Introduction to the Spring Security

Today I’m starting the series of Spring-Security articles, and most of them will be references from web-sites and book named “Spring-Security” from authors Mick Knutson,Robert Winch and Peter Mularien. Before going into an example of Spring Security lets clarify why do we need spring security.

Why do We Need Spring Security ?

The internet based hacking has been born with the internet itself and no need to go for detail history about it. They guys who has long experience of web development already seen many kinky ways of internet exploitations. They already have developed skills to stand against those attacks and when they develop something they can write the code that protects agains those attacks. But human factor still remains and developers may forget put the measurements against some existing attacks, then it repeats again. That is ok if the professional forgot to put some prevention code for specific attack, he can remember later and recode it. But what about newcomer, who has no idea about it, he should learn from seniors and it may take a years and years. That is why people started developing the frameworks, that are already contains those preventions by default. There are many such frameworks out there, and many more coming. Here we will talk about Spring Security, which is basically security framework that works and developed particularly to work with spring framework.

Here some are the features provided by default:

  • CSRF attack prevention
  • Session Fixation protection
  • Security Header integration
  • HTTP Strict Transport Security for secure requests
  • X-Content-Type-Options integration
  • Cache Control
  • X-XSS-Protection integration
  • X-Frame-Options integration to help prevent Clickjacking

Lets Start with Hello Spring Security

First of all we have to integrate Spring Security into our code by declaring it in the gradle configuration file build.gradle:

dependencies {
    compile ('')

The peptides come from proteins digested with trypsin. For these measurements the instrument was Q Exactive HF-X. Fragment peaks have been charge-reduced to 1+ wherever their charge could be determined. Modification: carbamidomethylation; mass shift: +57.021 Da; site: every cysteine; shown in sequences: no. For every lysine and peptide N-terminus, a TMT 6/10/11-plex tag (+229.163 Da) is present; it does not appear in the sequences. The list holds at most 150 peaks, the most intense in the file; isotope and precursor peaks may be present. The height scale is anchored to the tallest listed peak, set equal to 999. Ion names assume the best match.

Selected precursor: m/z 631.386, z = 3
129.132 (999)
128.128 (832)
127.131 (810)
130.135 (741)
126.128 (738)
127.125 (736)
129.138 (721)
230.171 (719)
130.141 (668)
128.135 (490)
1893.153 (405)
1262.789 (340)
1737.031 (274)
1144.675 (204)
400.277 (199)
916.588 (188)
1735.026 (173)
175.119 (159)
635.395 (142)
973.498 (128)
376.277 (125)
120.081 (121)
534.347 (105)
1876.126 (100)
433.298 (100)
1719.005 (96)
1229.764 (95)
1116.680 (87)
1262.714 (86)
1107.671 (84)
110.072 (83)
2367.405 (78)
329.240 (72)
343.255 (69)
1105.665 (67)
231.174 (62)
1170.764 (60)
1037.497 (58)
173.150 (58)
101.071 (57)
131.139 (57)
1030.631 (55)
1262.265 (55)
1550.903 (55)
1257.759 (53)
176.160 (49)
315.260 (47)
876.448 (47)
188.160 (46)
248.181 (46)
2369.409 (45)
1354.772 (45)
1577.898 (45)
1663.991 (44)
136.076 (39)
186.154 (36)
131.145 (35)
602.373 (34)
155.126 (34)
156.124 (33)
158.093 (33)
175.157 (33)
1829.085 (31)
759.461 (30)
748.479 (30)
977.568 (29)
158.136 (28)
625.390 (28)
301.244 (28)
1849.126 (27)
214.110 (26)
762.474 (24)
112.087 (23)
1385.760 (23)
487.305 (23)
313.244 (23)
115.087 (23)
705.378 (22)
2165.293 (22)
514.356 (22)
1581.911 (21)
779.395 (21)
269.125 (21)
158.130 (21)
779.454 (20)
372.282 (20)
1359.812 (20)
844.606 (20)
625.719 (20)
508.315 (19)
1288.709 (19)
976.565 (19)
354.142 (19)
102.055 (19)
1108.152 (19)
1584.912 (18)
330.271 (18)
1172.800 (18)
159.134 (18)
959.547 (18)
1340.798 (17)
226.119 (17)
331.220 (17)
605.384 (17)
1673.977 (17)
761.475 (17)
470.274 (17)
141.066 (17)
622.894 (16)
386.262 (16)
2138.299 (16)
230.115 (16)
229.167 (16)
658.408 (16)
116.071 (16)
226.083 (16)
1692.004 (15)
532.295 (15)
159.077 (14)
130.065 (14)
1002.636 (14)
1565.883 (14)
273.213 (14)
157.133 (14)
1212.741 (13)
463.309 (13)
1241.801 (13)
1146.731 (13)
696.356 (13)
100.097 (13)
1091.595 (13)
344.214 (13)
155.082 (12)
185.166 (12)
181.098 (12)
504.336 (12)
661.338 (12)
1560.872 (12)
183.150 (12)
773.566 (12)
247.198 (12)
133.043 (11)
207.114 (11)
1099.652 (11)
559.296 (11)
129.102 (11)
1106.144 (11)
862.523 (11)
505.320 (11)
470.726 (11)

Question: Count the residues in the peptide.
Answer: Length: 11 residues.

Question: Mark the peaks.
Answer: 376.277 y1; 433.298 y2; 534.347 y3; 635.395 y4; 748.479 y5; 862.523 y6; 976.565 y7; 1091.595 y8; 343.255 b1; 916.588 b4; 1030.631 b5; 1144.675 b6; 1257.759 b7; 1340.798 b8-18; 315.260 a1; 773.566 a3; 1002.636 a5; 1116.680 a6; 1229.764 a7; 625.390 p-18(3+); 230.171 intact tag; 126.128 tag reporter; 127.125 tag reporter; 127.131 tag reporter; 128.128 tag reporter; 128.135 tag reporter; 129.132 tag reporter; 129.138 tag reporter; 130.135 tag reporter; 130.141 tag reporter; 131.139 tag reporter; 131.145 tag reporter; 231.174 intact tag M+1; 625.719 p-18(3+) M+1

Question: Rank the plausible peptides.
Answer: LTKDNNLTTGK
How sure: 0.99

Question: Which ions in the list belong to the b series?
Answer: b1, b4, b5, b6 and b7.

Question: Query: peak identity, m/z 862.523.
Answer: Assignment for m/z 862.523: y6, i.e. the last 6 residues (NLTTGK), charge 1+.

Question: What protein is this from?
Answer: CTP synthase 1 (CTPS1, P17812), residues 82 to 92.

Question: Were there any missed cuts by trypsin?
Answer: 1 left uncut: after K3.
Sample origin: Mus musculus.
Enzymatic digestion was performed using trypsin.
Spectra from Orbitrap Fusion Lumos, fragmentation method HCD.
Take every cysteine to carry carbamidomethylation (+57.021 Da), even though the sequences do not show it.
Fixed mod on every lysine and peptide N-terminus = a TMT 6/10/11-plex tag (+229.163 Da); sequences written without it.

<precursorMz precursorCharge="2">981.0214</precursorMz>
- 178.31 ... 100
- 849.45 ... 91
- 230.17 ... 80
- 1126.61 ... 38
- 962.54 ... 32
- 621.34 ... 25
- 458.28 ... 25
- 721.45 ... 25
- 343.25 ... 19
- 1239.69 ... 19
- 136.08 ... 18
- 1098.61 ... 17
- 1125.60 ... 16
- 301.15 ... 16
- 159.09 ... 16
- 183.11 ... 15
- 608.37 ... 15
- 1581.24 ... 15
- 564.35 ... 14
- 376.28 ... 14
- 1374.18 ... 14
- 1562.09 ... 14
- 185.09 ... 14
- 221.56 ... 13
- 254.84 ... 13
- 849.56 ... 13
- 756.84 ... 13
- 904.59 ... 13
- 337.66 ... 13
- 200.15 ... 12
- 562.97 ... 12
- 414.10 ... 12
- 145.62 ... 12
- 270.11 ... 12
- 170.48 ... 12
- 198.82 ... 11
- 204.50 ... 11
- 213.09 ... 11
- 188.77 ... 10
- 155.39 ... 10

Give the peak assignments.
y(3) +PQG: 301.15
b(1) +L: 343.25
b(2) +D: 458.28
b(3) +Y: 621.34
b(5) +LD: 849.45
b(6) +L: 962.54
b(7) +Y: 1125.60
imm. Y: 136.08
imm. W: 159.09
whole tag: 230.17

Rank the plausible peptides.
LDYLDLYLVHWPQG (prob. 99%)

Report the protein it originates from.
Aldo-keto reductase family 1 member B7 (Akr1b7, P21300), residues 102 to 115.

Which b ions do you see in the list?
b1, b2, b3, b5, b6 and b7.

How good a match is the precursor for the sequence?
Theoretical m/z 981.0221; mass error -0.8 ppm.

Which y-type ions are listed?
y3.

compile ('')
    compile ('')

sometime it may become necessary to declare the version of the package. For Spring Boot users who love to just easy start with starters the following starter adding line would be enough:

dependencies {    

Most basic start of the spring security is done by declaring the configuration bean:

public class SecurityConfig extends WebSecurityConfigurerAdapter {
    private static final Logger logger = LoggerFactory

     * Configure AuthenticationManager with inMemory credentials.
     * @param auth       AuthenticationManagerBuilder
     * @throws Exception Authentication exception
    public void configure(final AuthenticationManagerBuilder auth) throws Exception {

    protected void configure(final HttpSecurity http) throws Exception {

                // CSRF is enabled by default, with Java Config

In above code we have two configure methods overriden, and they will block from accessing to basically any url “/**” all users who doesn’t hold “USER” role (defined in a second configure method). Next obvious question how do we define which role who has, that is defined in a first configure() method. Since this is demonstrative example the authentication is performed in memory.

  • In the first configure we are declaring a user with the name “rustam” with the super-secret password “123” who has “USER” role after successful login.
  • Second configure() methods is more about Authorization which says to access “/**” user must have “USER” role. formLogin() calls default login page provided by Spring Security.
  • httpBasic() says the authentication is performed by HttpBasic method
  • logout() says to make it available logout url at /logout. Here what official document says about it The default is that accessing the URL “/logout” will log the user out by invalidating the HTTP Session, cleaning up any rememberMe() authentication that was configured, clearing the SecurityContextHolder, and then redirect to “/login?success
  • csrf().disable() says to disable CSRF prevention which is turned on by default
  • and() is the chainer that is used to help the chain all these functionalities together

As it can be seen from above example Spring Security by default is the safe and easy runnable framework. At the same it time it is very flexible and reconfigurable framework. Almost any part of the framework is reconfigurable.

The Main Processes of the Spring Security

Roughly we can consider Spring Security as a two separate processes (anyhting out of these two can be considered as an additional feature):

  1. Authentication Process
  2. Authoriztion Process


Authentication Process

Spring Security applies chain of filters to the incoming requests. When the user authentication request arrives to the server it goes through the chain of filters until it finds the relevant Authentication Filter based on the authentication mechanism. Here some examples of the authentication filters:

  • BasicAuthenticationFilter
  • DigestAuthenticationFilter
  • UsernamePasswordAuthenticationFilter
  • X509AuthenticationFilter

In our description we are considering the basic username and password based authentication that is why the UsernamePasswordAuthenticationFilter gets activated and sends the request to the UsernamePasswordAuthenticationToken module, which is going to create a token out of username and password arguments. Using the token object authenticate method of the AuthenticationManager will be invoked. AuthenticationManager is the interface with real implementation class depicted as ProviderManager. ProviderManager has a list of configured AuthenticationProvider(s):